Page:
This photo shows the type of boxes that the butterflies were hatched in, and the photo below shows Jana with her students. Each one is holding a bag containing butterflies, 8 males and 2 females. A total of 80 butterflies were released at this site, a vacant Navy property along north Gaffey Street. Other sites include Chandler Preserve, and future sites include White Point Nature Preserve, and Friendship Park. The more sites that they release the butterflies at, the better the chances that the species will survive.

The top photo is a female butterfly, and this photo below shows a male. Their favorite food is deerweed, but in captivity they were fed honey gathered at the Defense Fuel Supply Point property in San Pedro.

"They're worth saving," said Yvetta Williams of Rancho Palos Verdes, a docent for the Palos Verdes Peninsula Land Conservancy who has followed the blue butterfly saga through the years. "This is just fantastic."

Yes, it is. Thanks, Yvetta!

Monday, March 2, 2009

Tea Flowers

Niu Lang Zhi Nu. That's the name Simpson & Vail gave to this wonderful tea and I recently took advantage of a rainy afternoon to brew myself a cup or two. The tea was a gift from my sister. At a holiday party this past December, she was charmed by watching the Chrysanthemum and Amaranth flowers unfold and expand as they soak up the precisely 185 degree water and steep for 5 minutes. She thought I might enjoy it also.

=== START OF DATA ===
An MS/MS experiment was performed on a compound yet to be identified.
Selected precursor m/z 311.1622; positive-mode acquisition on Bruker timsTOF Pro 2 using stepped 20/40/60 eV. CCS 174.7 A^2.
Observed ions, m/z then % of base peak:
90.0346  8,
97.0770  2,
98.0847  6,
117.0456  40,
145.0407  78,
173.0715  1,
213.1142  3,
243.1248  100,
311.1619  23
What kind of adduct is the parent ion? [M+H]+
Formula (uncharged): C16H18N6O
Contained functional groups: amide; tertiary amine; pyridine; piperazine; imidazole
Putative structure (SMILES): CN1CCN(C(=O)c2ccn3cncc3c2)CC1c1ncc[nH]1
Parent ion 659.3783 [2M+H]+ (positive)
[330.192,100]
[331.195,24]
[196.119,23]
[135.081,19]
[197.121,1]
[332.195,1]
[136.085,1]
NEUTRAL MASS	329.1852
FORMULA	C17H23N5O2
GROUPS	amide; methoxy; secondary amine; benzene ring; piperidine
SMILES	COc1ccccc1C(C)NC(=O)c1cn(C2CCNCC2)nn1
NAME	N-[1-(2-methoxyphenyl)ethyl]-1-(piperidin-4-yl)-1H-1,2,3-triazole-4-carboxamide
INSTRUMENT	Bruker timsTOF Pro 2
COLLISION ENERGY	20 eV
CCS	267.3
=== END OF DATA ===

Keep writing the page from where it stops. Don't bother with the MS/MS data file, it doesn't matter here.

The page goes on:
The name comes from the Chinese legend of Niu Lang and Zhi Nu which is celebrated in the Double Seventh Festival. It is the Valentine's day of China. The seventh day of the seventh lunar month was the only day that Niu Lang, a cowherd, was allowed to see his wife and the mother of his two children, Zhi Nu, a fairy from heaven. Because Zhi Nu was very skillful at weaving, the custom has been for young girls to pray to her for skill at sewing and needlecraft. Articles are made and competitions are held. They also pray for a "sweet love."

I was totally unaware of the legend when I had my tea, but I was fascinated by the unusual photographic opportunity it provided. I spent a happy half hour taking various photos with my glass mugs and teapots. The taste? Very mild.